Determining the Bonus Pool

September 27, 2017

4 Minute Read

One of the responsibilities I’ve had in the last few years at BFO is to create the bonus structure for our company as part of the Great Game of Business open-book management system.  In the last few years, we have tried different structures to varying success, all with the same end goal of motivating and rewarding people for their hard work.  It’s been a little bit like Goldilocks and the Three Bears.  The first model was too difficult:  people didn’t understand how to calculate their bonus.  The second model was too simple:  everyone received the same amount regardless of position in the company or level of effort expended.  The third system? Well, I have high hopes for the third system.  

I’ve mentioned in an earlier post the Annual Gathering of the Games conference a few of my coworkers and I attended to learn more about playing the Great Game of Business, based on a book of the same name by Jack Stack and Bo Burlingham.  One of the sessions I attended this year was about designing bonus structures that work.  I’ve heard you need to hear something 7 times to truly hear what is being said.  This session must have been my 7th time because it finally sank in.  

Most companies pay bonuses based on hitting company goals around Net Income Before Tax (NIBT).  You set the goal.  Share the number with the team.  Hit the goal.  Receive your bonus check and say, ‘That’s it?  We blew our NIBT number out of the water and that is all I received?’  Here’s the thing that most people do not realize: that NIBT number needs to be split numerous ways before we can get to the actual amount of funds for the bonus pool.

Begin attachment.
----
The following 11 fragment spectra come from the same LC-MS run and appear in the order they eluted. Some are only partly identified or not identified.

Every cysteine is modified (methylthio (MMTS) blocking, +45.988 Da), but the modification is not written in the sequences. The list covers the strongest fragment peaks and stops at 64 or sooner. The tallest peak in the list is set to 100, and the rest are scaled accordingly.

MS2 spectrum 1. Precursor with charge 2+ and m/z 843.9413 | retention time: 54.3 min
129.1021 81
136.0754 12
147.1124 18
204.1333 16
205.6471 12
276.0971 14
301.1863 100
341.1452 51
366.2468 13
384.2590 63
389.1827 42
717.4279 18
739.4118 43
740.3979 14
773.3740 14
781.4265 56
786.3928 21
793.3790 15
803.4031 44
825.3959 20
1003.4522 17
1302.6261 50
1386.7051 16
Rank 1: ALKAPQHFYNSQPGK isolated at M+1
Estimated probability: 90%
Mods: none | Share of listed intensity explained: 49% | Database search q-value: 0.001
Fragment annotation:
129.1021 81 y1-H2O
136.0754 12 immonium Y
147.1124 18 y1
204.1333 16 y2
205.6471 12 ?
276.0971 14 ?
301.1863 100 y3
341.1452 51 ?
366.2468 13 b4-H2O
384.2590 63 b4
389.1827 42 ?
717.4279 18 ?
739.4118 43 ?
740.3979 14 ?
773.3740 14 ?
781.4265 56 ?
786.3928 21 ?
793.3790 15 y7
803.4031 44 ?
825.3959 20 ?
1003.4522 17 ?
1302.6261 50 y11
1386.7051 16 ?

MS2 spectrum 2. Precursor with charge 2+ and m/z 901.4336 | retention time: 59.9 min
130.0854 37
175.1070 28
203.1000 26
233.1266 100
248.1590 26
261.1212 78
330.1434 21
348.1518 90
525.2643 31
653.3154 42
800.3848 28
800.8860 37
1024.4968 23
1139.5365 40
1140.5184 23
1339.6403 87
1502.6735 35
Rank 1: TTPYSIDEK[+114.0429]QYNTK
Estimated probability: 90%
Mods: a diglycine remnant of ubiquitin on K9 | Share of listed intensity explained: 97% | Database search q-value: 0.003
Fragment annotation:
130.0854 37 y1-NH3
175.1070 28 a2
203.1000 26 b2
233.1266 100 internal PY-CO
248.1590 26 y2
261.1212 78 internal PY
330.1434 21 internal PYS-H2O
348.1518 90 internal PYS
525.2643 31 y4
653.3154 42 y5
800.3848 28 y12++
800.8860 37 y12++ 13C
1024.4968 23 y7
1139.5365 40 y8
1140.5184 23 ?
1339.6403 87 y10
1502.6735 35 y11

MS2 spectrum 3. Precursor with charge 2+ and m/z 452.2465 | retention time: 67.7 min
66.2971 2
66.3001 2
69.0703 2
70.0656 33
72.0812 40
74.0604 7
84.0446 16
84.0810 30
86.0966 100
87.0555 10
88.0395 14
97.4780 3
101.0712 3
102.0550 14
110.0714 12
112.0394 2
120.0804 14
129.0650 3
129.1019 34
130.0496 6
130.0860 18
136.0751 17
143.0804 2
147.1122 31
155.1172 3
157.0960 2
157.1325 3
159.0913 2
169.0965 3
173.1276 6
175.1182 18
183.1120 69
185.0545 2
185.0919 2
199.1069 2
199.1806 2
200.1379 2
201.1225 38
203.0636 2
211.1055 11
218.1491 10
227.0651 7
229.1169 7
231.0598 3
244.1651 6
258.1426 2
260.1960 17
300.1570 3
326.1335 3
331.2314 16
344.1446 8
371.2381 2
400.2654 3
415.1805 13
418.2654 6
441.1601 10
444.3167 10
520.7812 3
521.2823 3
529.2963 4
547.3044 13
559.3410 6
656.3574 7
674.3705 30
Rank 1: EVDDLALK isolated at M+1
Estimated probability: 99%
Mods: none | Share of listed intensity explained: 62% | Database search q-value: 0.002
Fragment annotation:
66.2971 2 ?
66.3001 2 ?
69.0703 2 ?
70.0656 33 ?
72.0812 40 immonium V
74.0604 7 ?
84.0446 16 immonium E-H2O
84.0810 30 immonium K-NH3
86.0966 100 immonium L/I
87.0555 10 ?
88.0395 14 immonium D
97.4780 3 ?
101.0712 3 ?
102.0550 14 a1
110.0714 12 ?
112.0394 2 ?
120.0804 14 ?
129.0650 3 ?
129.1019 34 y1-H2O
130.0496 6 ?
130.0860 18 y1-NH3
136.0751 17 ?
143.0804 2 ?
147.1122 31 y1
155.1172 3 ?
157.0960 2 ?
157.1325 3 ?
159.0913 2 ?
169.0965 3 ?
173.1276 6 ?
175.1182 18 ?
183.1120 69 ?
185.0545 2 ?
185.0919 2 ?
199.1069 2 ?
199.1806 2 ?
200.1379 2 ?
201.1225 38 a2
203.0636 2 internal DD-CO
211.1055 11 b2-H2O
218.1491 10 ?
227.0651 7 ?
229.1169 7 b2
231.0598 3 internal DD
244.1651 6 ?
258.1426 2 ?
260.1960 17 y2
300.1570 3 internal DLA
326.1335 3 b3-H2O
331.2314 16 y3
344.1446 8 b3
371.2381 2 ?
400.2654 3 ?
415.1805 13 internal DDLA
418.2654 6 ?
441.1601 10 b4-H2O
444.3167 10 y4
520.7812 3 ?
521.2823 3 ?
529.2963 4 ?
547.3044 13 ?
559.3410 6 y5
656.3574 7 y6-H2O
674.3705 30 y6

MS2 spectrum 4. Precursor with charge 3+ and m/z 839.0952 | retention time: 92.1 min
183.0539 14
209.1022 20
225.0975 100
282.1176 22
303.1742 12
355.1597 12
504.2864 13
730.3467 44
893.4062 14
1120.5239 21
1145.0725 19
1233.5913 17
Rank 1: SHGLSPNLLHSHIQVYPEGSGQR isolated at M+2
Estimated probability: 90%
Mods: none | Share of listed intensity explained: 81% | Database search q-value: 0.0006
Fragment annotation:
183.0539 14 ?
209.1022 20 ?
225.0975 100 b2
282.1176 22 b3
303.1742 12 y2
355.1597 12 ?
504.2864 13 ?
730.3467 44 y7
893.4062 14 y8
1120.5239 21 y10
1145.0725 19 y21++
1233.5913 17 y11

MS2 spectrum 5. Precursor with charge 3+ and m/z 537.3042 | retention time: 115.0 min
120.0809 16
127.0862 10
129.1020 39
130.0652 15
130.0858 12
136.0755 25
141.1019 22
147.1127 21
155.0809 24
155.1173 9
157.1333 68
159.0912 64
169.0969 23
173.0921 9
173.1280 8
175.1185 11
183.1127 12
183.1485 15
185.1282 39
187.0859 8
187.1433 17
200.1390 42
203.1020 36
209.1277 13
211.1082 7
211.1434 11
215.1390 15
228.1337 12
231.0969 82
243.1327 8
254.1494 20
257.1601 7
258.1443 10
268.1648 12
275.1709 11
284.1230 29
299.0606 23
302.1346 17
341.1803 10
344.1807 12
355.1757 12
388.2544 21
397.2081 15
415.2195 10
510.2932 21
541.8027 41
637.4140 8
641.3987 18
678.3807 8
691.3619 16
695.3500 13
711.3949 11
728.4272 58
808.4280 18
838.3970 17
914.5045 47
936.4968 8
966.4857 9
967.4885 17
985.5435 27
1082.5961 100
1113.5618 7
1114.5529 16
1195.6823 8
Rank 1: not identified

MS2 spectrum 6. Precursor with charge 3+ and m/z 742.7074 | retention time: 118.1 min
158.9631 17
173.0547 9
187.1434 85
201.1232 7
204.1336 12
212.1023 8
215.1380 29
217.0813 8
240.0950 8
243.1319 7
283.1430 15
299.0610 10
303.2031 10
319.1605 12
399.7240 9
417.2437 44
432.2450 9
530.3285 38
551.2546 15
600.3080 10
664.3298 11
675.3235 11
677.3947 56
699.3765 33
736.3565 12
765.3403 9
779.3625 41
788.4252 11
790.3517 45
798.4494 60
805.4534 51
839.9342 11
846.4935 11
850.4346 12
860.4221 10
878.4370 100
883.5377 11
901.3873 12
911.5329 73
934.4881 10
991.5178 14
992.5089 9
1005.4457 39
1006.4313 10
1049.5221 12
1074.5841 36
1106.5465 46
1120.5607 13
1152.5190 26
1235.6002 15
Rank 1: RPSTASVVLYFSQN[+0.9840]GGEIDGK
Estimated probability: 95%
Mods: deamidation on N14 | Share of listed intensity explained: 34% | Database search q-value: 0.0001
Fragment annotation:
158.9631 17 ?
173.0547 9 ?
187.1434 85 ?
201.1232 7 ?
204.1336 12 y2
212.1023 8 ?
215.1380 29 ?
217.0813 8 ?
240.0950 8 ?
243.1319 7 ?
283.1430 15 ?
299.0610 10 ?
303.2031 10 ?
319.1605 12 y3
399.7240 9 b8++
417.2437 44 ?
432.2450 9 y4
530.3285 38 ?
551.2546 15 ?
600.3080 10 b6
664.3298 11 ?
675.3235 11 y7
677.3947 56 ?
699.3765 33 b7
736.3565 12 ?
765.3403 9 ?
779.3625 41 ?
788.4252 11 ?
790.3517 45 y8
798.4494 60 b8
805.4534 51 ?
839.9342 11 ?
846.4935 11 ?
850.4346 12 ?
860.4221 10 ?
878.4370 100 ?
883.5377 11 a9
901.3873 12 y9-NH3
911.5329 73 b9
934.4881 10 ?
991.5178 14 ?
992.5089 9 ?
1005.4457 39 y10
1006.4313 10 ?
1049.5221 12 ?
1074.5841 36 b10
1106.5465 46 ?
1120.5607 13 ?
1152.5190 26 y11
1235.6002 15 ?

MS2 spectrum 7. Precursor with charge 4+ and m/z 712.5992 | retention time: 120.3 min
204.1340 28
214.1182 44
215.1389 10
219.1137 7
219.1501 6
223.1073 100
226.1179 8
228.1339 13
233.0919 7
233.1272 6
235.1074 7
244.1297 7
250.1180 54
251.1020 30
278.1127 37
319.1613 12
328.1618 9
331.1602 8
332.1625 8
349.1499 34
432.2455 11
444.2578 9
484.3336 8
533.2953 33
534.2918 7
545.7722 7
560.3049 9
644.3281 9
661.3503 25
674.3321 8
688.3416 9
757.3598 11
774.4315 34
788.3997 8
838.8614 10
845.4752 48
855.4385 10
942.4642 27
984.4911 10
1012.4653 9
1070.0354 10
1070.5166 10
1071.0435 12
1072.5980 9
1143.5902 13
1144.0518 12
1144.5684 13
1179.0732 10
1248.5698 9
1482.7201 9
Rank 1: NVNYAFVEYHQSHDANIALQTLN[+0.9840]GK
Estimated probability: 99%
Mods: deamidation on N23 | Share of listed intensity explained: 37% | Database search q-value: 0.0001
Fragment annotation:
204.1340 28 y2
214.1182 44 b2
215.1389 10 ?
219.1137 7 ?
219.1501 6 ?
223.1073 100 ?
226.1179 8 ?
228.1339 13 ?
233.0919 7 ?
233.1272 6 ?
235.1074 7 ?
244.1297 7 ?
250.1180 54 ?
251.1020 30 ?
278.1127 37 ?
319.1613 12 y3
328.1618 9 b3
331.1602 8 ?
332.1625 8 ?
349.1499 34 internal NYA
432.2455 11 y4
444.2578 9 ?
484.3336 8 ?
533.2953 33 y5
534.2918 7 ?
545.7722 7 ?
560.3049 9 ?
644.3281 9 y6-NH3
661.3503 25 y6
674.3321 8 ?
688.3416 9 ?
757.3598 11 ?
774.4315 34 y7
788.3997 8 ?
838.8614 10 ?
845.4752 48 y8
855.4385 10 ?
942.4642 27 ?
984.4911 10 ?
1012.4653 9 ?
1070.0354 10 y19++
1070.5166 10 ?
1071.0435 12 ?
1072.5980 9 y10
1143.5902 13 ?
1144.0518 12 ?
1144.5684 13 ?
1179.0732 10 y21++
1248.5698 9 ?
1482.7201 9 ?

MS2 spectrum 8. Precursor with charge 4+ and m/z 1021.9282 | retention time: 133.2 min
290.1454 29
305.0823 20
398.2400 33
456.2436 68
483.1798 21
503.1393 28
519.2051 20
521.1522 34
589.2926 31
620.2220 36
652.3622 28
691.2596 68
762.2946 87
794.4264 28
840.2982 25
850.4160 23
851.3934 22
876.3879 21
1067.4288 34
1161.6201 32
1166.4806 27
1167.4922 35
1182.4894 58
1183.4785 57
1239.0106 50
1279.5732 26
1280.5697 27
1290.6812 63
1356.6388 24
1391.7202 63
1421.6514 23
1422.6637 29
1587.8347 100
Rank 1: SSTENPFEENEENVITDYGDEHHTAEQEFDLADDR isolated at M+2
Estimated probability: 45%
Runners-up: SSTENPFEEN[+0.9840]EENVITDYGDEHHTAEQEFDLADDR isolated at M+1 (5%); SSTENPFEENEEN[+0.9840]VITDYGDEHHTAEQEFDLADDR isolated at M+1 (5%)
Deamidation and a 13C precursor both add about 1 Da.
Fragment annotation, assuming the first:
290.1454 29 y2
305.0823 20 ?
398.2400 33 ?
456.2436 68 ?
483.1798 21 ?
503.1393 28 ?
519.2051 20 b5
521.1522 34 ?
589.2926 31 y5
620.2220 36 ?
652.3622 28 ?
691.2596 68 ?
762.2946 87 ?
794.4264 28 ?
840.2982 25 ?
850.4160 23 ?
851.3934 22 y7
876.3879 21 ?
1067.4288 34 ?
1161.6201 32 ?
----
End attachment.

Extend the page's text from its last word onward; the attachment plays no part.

Determine your base threshold

This is the amount of money that needs to be set aside from the NIBT in order to maintain overall health of the company.  Things to consider when determining your threshold are: taxes, depreciation, debt payments, outstanding AR (can’t pay a bonus if your cash on hand is too low!), capital expenditures, saving for an economic downturn, owners draw, etc.  This is the absolute floor of money that is already earmarked for other purposes.  

Investing back in the company

After you remove the threshold dollars, hopefully, you still have a good chunk of money to figure out how to spend.  Typically, 50% of this money goes back to the company.  This money is for growing the company, whether it be funding a new product development, taking on some charity initiatives, or opening departmental budgets for further projects.

Bonus Pool

We have taken our NIBT, removed the base threshold and removed the investment back in the company.  NOW we are at the true bonus pool and the fun begins on how to divvy up the pool to the people who earned it!  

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